The novel contains all of the intrigue, danger, alliances, betrayals, sieges and power for the throne that thrilled readers (and myself) in The White Queen, at the same time chronicling the life of a fascinating woman in history. During her lifetime, Jacquetta gave birth to 14 children (amazing that she survived), outranked every other lady at court (apart from her friend the Queen) changed allegiances from the House of Lancaster to the House of York, was trialled for witchcraft and later saw her daughter become Queen. In the novel she is portrayed as being loyal to Margaret of Anjou and a devoted and loving wife to her second husband, Richard.

The magic and gift of foresight learned and inherited from Jacquetta's Great Aunt play a small role in the novel yet provide a wonderful backstory to the magic in The White Queen. (It was one of my favourite aspects of the novel, and really sets it apart from any other historical novel covering the War of the Roses).

My only wish when reading any novel by Philippa Gregory is that I could retain (and later recall) 100% of the historical information imparted along the way. The White Queen was made into a successful and TV series, and I also hope her other novels in the Cousins' War make their way onto the big screen as well.

I thoroughly enjoyed this entertaining and engaging novel and was instantly caught up in this most fascinating period in our history all over again. The next in the series is The Kingmaker's Daughter and I can't wait to read it.

My rating = *****

Carpe Librum!

26 September 2014

Review: Jane | Robin Maxwell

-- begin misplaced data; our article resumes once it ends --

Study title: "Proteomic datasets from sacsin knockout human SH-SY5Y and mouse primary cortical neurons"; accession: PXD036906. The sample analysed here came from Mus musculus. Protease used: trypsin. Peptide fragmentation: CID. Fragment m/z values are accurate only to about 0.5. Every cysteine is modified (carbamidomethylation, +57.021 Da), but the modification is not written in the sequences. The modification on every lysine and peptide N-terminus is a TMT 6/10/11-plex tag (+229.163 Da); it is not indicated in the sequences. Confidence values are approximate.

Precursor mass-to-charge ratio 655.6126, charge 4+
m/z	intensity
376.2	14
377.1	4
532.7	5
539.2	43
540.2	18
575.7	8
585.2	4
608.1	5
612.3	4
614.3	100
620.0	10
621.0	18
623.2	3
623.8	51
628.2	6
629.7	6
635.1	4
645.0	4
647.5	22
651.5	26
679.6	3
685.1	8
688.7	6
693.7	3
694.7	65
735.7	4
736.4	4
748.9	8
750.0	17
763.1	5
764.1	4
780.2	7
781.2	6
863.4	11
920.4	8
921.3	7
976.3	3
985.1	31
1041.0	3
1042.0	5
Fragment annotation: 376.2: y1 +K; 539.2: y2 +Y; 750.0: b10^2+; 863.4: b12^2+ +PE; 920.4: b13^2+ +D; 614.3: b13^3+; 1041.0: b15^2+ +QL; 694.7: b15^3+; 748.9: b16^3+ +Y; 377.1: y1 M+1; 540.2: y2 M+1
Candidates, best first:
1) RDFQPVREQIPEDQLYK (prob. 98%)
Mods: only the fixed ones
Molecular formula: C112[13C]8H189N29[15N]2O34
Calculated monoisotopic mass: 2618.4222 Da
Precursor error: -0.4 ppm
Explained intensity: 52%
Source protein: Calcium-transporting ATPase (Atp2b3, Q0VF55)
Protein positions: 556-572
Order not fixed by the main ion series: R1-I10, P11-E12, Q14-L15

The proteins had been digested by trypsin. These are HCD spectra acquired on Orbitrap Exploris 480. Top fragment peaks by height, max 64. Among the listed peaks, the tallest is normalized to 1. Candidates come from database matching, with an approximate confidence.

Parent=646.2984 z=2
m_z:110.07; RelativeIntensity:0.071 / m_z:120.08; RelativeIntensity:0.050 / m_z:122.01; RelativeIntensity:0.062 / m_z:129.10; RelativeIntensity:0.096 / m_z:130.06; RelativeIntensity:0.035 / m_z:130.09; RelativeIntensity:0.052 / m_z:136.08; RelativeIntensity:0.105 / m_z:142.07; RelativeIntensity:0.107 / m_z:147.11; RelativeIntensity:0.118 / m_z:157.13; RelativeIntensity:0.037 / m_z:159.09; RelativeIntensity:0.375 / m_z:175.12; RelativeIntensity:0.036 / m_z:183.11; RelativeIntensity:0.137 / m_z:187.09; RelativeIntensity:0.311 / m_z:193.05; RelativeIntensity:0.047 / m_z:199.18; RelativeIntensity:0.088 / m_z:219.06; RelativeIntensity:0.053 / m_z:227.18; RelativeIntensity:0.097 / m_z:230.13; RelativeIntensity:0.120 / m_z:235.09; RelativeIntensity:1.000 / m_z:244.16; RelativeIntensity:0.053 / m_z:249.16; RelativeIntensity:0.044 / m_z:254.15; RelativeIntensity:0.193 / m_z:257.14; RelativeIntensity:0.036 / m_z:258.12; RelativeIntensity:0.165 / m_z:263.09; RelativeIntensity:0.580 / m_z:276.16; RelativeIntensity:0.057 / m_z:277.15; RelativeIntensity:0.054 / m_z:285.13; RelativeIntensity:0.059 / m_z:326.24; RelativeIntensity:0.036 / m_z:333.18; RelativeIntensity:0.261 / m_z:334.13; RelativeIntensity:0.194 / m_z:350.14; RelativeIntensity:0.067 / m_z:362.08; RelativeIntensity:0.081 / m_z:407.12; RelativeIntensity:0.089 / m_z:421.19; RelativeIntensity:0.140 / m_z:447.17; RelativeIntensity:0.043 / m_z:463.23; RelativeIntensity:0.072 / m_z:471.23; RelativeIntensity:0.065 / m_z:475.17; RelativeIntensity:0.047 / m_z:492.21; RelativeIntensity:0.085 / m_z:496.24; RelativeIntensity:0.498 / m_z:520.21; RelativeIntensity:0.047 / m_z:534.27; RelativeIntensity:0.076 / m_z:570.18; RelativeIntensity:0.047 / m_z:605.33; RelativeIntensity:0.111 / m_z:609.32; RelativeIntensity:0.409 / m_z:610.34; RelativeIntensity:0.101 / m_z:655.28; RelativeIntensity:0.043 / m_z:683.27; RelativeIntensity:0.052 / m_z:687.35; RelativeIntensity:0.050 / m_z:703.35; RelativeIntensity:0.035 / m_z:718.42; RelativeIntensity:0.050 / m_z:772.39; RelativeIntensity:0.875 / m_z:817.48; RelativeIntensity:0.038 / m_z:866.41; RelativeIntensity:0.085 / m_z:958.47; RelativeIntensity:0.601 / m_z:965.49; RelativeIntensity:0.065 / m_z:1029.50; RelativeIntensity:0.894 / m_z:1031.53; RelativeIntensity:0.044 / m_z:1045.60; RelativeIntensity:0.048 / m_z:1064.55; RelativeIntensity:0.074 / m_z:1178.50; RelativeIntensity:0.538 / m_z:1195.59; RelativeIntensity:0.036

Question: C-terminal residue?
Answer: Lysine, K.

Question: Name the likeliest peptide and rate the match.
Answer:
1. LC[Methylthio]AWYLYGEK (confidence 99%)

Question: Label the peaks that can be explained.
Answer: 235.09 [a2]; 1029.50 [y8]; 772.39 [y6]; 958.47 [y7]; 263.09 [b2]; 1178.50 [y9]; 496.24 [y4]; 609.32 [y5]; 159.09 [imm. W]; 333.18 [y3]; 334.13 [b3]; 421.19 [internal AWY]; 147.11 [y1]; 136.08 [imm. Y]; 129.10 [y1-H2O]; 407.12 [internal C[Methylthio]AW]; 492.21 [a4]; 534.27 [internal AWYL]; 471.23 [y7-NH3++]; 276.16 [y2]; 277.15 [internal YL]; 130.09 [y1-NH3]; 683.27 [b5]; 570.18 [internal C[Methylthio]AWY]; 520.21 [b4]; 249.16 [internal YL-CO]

Jane is the seventh book I've read by Robin Maxwell, who enjoys writing fictional accounts of the strong and sometimes forgotten or overlooked women of history.

I'm sure most readers will have a basic understanding of the Tarzan story: English child grows up in the wilds of Africa to become Tarzan of the Apes, as told to us by Edgar Rice Burroughs in 1912. Ashamedly, I haven't read this classic, probably put off by the comics and cartoon spin offs I came across as a kid. I felt safe in the hands of Robin Maxwell though, and so it was that I embarked on the story of Jane - The Woman Who Loved Tarzan.  

Jane Porter is a budding paleoanthropologist and the only female enrolled in the Cambridge University medical program.  Her father is a scientist and explorer and together with a guide, they put together an expedition and head to Africa in pursuit of fossilised remains of the missing link species.

I was pleasantly surprised by the unexpected depth to the story, although it has to be said that the first third of the book - concerned with planning the expedition to Africa - was slow going compared to the excitement of the story when Jane reaches Africa. My favourite parts were when Jane and Tarzan were learning to communicate with each other.